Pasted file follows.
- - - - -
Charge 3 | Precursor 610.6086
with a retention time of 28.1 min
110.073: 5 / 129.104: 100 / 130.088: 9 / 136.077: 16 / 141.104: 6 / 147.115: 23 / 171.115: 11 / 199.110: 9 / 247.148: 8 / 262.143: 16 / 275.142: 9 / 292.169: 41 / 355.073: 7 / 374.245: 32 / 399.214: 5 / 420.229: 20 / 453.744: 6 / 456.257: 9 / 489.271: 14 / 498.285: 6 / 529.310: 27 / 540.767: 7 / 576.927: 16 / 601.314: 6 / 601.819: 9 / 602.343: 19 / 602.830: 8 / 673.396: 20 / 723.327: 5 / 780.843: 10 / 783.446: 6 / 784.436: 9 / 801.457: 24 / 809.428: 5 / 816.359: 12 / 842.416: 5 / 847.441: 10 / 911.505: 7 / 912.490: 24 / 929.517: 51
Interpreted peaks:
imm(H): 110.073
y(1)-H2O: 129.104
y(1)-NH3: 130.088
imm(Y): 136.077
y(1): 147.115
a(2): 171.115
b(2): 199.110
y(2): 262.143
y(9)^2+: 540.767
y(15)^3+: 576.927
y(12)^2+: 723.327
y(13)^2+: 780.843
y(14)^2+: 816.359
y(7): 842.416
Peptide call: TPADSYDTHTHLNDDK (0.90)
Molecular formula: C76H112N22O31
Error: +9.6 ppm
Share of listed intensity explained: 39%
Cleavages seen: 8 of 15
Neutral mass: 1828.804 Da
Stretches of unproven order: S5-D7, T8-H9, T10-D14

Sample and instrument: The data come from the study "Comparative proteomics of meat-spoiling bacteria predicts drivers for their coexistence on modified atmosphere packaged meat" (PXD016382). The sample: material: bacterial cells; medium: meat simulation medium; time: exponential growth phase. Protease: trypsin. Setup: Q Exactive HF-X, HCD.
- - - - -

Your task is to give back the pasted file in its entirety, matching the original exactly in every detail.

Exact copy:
Charge 3 | Precursor 610.6086
with a retention time of 28.1 min
110.073: 5 / 129.104: 100 / 130.088: 9 / 136.077: 16 / 141.104: 6 / 147.115: 23 / 171.115: 11 / 199.110: 9 / 247.148: 8 / 262.143: 16 / 275.142: 9 / 292.169: 41 / 355.073: 7 / 374.245: 32 / 399.214: 5 / 420.229: 20 / 453.744: 6 / 456.257: 9 / 489.271: 14 / 498.285: 6 / 529.310: 27 / 540.767: 7 / 576.927: 16 / 601.314: 6 / 601.819: 9 / 602.343: 19 / 602.830: 8 / 673.396: 20 / 723.327: 5 / 780.843: 10 / 783.446: 6 / 784.436: 9 / 801.457: 24 / 809.428: 5 / 816.359: 12 / 842.416: 5 / 847.441: 10 / 911.505: 7 / 912.490: 24 / 929.517: 51
Interpreted peaks:
imm(H): 110.073
y(1)-H2O: 129.104
y(1)-NH3: 130.088
imm(Y): 136.077
y(1): 147.115
a(2): 171.115
b(2): 199.110
y(2): 262.143
y(9)^2+: 540.767
y(15)^3+: 576.927
y(12)^2+: 723.327
y(13)^2+: 780.843
y(14)^2+: 816.359
y(7): 842.416
Peptide call: TPADSYDTHTHLNDDK (0.90)
Molecular formula: C76H112N22O31
Error: +9.6 ppm
Share of listed intensity explained: 39%
Cleavages seen: 8 of 15
Neutral mass: 1828.804 Da
Stretches of unproven order: S5-D7, T8-H9, T10-D14

Sample and instrument: The data come from the study "Comparative proteomics of meat-spoiling bacteria predicts drivers for their coexistence on modified atmosphere packaged meat" (PXD016382). The sample: material: bacterial cells; medium: meat simulation medium; time: exponential growth phase. Protease: trypsin. Setup: Q Exactive HF-X, HCD.